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  1. #17581
    Join Date
    Feb 2007
    Location
    Washington DC
    Quote Originally Posted by budwom View Post
    Today's winning health care savant is Nicki Minaj who told her 22M followers that the vaccine makes men impotent and swells up their testicles. Joe Biden offered to call her on the phone and explain her ineptitude, then she said she'd accepted his invitation to the White House which, of course, he never offered. So yes, we are in good hands overall.
    Best thing I saw today

    KpihD6T.jpg

  2. #17582

    Can "Long Covid" Sufferers Spread the Virus in the Lingering Phase?

    I have a question for this thread's medical experts in immunology/virology:
    If someone contracts a severe case of Covid-19 (most likely the Delta variant)-- and has severe medical symptoms-- but now appears to be "somewhat" recovered-- although still suffering from a variety of lingering effects (i.e.- what is often called "long Covid")-- does that person remain a likely carrier/spreader of the virus, weeks (and even a month or two) after having the infection? Do these people have the "high viral loads" in their upper respiratory tract that tend to describe the people who are still actively likely to spread the virus?

    Put succintly: Are "long Covid" sufferers considered to still be Typhoid Marys of Covid-19, when they are that long, lingering phase?

  3. #17583
    Join Date
    Feb 2007
    Location
    Lynchburg, VA
    Quote Originally Posted by Dedgummit View Post
    I have a question for this thread's medical experts in immunology/virology:
    If someone contracts a severe case of Covid-19 (most likely the Delta variant)-- and has severe medical symptoms-- but now appears to be "somewhat" recovered-- although still suffering from a variety of lingering effects (i.e.- what is often called "long Covid")-- does that person remain a likely carrier/spreader of the virus, weeks (and even a month or two) after having the infection? Do these people have the "high viral loads" in their upper respiratory tract that tend to describe the people who are still actively likely to spread the virus?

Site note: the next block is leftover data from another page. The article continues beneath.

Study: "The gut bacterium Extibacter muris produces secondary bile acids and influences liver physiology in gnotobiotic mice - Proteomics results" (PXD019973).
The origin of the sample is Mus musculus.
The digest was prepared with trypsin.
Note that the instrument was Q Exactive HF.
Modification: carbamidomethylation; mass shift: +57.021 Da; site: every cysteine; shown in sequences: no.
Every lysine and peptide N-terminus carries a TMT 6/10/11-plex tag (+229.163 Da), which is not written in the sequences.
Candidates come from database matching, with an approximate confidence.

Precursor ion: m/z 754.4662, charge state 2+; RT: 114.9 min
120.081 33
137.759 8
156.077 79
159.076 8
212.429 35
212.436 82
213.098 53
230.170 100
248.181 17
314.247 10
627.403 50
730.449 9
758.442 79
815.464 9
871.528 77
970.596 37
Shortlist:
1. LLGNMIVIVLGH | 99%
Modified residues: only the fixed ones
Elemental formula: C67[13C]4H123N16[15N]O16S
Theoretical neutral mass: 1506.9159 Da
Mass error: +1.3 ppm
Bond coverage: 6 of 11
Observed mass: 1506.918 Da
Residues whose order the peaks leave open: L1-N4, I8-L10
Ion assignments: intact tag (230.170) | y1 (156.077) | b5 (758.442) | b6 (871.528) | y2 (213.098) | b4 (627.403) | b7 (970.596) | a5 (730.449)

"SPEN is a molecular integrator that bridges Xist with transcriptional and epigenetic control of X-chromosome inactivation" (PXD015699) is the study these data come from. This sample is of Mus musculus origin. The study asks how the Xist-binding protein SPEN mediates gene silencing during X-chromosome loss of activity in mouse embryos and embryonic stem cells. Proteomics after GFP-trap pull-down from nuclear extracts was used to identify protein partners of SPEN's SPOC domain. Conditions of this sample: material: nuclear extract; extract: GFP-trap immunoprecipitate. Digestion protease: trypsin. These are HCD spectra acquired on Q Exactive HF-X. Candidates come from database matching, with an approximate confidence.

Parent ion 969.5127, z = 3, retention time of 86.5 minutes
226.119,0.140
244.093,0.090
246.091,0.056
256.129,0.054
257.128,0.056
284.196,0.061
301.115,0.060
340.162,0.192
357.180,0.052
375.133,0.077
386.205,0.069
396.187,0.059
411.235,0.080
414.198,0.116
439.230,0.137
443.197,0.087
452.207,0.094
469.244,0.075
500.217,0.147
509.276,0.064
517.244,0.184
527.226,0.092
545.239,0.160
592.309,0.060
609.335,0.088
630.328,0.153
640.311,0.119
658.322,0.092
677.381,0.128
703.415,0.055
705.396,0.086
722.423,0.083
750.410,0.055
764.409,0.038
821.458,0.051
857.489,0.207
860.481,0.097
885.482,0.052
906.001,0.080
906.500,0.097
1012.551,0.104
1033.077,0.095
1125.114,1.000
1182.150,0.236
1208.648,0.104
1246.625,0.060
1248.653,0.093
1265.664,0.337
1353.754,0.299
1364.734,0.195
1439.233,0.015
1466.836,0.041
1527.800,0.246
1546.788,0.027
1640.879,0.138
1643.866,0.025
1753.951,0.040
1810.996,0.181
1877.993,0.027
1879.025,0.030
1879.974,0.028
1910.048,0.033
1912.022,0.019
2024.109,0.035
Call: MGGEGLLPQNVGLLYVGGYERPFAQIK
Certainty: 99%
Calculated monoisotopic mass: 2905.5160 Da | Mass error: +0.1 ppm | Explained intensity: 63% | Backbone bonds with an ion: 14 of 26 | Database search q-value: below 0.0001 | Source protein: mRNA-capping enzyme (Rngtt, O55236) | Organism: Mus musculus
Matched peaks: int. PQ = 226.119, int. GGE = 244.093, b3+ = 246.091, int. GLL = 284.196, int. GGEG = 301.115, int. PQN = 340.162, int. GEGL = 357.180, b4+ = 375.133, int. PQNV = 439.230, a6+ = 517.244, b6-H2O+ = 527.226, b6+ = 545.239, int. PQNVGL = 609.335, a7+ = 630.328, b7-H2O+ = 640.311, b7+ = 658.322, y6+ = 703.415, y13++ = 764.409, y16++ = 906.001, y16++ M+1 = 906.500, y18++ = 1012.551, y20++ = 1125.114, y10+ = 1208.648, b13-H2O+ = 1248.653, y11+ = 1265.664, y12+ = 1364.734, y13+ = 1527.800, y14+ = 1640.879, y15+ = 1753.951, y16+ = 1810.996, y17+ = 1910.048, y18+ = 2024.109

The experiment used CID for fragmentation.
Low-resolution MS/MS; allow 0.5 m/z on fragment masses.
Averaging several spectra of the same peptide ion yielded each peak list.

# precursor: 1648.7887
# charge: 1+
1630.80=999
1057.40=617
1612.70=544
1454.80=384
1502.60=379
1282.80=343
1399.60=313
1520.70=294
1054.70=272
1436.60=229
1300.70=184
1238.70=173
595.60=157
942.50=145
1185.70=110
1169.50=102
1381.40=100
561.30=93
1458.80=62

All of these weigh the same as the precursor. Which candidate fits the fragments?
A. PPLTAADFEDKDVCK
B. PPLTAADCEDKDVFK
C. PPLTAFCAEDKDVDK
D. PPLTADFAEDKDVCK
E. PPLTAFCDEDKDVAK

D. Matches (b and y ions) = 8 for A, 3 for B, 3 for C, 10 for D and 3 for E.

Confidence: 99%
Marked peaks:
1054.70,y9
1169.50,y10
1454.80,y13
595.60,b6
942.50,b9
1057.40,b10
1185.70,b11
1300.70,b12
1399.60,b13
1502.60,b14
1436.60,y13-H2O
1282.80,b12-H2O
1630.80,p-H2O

Put succintly: Are "long Covid" sufferers considered to still be Typhoid Marys of Covid-19, when they are that long, lingering phase?
    I’m no medical expert but my story might help a little. I’ve recovered from a recent breakthrough infection. At the end of the 10 day quarantine period I hadn’t had a fever for 6 days but still had some nasal congestion and a cough. Both had improved but were still there. On day 14 I took a PCR test which came back negative. My primary physician told me it was common to have lingering symptoms and I was gtg as long as I was fever free and my other symptoms had improved. I’ve been out and about since my PCR test came back even though I still have a slight cough at day 21. I wear a mask in indoor spaces to model the behavior I like to see in others but I’m not worried about being a vector of transmission.

    Also, for what it’s worth both my wife and I have experienced lingering symptoms that are cyclical but not in a predictable pattern. So, my cough might be gone for 2 days and then reappear the third. Same with the nasal congestion although the cough and nasal congestion might not reappear at the same time. My wife still has occasional fatigue and headache.